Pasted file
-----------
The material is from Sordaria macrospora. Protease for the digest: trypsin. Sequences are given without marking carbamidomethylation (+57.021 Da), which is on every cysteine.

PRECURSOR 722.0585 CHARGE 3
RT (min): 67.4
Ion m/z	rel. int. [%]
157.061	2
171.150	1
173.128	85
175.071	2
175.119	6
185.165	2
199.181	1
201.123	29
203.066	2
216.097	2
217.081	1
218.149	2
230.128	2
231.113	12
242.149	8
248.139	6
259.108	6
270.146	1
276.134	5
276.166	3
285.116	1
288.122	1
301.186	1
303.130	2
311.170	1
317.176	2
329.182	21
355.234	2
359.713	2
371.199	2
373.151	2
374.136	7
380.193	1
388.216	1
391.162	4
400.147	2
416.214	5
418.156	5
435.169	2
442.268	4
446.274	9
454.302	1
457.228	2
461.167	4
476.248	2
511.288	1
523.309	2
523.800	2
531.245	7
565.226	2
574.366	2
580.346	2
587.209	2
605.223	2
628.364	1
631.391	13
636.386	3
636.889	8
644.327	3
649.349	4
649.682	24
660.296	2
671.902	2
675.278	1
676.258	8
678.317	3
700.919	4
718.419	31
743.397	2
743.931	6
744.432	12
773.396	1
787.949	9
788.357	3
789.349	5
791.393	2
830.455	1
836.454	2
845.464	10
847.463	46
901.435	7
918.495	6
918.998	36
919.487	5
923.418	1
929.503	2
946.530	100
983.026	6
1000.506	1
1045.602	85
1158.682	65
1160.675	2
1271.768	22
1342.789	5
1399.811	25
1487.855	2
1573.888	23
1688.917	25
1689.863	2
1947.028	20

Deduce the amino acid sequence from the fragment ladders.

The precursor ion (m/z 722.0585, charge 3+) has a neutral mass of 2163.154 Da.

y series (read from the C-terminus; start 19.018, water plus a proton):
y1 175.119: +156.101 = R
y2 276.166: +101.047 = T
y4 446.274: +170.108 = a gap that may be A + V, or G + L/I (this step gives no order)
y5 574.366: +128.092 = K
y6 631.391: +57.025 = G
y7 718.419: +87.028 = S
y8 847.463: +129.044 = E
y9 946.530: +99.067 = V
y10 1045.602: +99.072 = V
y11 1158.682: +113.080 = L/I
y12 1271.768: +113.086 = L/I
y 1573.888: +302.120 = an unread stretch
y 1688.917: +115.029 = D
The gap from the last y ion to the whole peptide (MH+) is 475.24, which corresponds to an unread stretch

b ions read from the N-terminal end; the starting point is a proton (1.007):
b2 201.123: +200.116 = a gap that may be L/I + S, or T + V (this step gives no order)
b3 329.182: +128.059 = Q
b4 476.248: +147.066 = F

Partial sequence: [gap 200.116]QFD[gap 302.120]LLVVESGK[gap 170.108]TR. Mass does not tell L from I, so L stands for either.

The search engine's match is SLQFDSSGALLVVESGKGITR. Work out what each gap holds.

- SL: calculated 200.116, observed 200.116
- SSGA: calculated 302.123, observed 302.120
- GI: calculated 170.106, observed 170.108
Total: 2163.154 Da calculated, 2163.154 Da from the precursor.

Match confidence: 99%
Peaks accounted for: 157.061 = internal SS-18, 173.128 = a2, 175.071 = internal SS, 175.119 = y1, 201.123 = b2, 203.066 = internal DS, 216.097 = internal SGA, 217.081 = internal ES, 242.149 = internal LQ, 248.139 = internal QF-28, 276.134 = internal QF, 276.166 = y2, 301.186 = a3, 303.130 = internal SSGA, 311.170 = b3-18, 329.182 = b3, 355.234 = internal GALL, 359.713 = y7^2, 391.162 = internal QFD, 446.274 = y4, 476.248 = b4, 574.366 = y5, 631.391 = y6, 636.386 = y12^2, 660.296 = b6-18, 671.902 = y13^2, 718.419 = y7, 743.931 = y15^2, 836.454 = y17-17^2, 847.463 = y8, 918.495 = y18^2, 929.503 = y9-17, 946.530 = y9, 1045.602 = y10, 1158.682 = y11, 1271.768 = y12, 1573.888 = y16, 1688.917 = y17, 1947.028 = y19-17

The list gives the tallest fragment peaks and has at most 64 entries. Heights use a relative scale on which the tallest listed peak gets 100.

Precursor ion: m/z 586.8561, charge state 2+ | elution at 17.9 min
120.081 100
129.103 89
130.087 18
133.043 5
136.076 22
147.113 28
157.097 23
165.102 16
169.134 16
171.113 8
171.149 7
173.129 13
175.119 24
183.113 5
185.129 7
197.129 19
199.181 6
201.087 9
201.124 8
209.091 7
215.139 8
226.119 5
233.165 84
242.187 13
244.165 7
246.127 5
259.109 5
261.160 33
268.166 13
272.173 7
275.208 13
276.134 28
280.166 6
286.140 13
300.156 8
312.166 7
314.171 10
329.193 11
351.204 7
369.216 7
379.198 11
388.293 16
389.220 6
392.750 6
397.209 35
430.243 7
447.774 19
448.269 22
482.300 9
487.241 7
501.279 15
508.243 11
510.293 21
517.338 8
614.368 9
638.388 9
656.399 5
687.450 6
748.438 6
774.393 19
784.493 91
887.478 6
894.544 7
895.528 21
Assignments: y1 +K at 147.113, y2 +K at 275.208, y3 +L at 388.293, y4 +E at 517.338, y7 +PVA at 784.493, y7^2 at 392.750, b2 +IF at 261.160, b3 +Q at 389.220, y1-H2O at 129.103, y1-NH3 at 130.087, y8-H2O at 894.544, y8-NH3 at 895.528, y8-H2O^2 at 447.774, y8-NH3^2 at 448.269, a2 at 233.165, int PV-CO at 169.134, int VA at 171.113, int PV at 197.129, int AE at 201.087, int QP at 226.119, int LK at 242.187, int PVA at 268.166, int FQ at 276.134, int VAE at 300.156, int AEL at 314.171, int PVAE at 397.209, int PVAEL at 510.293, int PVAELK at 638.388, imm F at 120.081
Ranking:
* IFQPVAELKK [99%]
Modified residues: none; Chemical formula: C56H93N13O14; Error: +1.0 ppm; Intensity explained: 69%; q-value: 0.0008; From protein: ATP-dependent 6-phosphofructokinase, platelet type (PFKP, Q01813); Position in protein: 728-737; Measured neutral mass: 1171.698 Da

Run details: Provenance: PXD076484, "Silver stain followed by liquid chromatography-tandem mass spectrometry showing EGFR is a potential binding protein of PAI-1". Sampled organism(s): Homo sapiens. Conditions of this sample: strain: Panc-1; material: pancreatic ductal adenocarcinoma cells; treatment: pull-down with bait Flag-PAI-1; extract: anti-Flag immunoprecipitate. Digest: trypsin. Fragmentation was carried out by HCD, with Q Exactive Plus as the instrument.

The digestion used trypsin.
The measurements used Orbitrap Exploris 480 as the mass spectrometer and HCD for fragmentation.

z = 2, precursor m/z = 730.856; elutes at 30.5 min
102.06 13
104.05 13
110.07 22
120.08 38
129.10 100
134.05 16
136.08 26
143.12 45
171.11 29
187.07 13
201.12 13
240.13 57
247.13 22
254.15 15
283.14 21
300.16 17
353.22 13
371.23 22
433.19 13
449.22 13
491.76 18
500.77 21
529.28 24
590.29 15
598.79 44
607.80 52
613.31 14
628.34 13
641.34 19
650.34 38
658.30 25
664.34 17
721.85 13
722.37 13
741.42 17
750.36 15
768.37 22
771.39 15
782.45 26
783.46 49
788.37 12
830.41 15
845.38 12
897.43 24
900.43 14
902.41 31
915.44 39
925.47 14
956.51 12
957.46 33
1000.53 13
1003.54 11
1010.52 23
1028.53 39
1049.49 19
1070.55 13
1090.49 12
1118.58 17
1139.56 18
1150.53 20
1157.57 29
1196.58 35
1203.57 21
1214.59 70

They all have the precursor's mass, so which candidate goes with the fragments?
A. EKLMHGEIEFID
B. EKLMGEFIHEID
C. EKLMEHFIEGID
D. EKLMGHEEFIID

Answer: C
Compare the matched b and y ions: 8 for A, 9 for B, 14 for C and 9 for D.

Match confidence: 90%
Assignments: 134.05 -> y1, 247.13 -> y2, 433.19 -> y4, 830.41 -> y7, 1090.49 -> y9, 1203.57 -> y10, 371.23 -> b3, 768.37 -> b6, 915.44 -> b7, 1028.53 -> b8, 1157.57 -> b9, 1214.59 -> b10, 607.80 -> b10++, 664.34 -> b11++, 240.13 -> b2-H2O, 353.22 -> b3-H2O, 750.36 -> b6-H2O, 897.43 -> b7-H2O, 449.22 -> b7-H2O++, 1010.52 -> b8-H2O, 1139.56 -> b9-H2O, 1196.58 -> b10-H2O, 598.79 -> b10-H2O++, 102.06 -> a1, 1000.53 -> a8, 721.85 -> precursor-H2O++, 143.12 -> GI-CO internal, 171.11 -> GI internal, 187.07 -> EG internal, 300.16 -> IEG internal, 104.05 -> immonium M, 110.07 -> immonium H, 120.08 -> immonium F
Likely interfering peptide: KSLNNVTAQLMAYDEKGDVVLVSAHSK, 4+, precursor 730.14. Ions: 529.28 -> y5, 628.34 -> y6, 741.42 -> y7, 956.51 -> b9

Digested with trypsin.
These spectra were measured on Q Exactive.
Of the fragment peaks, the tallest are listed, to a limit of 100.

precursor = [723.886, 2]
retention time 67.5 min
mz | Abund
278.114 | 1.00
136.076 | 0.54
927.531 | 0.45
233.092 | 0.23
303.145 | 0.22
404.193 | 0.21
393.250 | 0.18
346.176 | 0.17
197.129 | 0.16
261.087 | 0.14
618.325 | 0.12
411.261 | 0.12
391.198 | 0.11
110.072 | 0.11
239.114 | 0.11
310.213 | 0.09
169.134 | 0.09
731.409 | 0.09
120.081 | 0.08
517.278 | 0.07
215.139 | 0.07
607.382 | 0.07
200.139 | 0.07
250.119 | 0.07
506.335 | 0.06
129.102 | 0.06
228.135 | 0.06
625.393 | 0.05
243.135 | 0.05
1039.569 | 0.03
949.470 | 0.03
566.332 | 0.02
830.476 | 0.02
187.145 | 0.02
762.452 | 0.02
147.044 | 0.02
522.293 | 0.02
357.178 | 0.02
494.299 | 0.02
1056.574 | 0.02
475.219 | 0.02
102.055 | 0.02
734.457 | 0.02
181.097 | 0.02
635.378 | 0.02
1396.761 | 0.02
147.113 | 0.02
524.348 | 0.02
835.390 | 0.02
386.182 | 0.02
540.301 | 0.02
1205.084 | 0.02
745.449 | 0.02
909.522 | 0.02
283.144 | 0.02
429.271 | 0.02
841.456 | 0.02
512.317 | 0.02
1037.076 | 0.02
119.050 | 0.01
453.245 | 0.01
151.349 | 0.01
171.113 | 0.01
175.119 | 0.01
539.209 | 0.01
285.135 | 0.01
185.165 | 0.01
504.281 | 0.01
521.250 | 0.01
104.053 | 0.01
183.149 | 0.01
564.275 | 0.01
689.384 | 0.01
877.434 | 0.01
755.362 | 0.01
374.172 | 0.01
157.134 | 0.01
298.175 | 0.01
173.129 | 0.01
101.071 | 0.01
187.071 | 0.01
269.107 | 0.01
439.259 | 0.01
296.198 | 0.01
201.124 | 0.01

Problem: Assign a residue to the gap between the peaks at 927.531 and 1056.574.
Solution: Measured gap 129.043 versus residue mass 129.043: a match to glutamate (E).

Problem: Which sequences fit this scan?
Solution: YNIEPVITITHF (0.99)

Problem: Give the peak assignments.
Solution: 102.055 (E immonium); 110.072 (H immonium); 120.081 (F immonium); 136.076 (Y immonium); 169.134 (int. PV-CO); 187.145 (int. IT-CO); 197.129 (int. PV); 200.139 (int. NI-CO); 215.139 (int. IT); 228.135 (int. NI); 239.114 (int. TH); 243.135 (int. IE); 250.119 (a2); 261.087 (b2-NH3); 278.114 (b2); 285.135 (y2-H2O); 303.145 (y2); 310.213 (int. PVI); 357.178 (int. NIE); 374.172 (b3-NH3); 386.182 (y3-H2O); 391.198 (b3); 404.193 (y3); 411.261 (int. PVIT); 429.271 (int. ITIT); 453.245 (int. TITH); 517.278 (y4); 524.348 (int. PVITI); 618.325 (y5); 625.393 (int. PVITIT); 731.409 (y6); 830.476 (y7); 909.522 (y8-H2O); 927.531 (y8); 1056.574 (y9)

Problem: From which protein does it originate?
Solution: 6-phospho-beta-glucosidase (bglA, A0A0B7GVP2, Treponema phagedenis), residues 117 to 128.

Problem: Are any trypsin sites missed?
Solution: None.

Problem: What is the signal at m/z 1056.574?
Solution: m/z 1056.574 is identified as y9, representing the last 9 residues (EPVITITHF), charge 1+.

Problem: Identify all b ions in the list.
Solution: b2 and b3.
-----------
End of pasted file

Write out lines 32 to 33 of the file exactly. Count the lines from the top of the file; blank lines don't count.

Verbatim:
355.234	2
359.713	2